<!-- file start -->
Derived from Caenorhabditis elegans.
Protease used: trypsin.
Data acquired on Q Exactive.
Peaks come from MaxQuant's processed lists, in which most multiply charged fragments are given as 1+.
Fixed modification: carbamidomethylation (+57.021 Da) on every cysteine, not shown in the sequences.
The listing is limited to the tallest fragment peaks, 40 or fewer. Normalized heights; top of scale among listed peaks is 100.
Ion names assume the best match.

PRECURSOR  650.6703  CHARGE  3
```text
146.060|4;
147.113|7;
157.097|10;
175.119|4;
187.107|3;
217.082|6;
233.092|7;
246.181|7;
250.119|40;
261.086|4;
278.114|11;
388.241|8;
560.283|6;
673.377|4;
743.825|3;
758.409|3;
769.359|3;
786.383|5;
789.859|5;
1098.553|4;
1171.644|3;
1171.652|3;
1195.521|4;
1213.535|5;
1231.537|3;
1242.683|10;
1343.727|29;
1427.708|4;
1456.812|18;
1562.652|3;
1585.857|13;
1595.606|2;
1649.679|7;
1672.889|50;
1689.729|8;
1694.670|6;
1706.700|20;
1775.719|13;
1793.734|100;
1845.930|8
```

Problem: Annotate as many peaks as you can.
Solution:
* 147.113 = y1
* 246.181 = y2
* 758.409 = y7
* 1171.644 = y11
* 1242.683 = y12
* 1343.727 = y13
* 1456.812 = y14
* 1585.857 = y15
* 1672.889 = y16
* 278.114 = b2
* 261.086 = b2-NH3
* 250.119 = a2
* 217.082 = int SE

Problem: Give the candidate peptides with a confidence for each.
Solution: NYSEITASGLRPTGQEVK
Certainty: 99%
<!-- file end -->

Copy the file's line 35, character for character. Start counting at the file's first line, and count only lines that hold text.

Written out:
1242.683|10;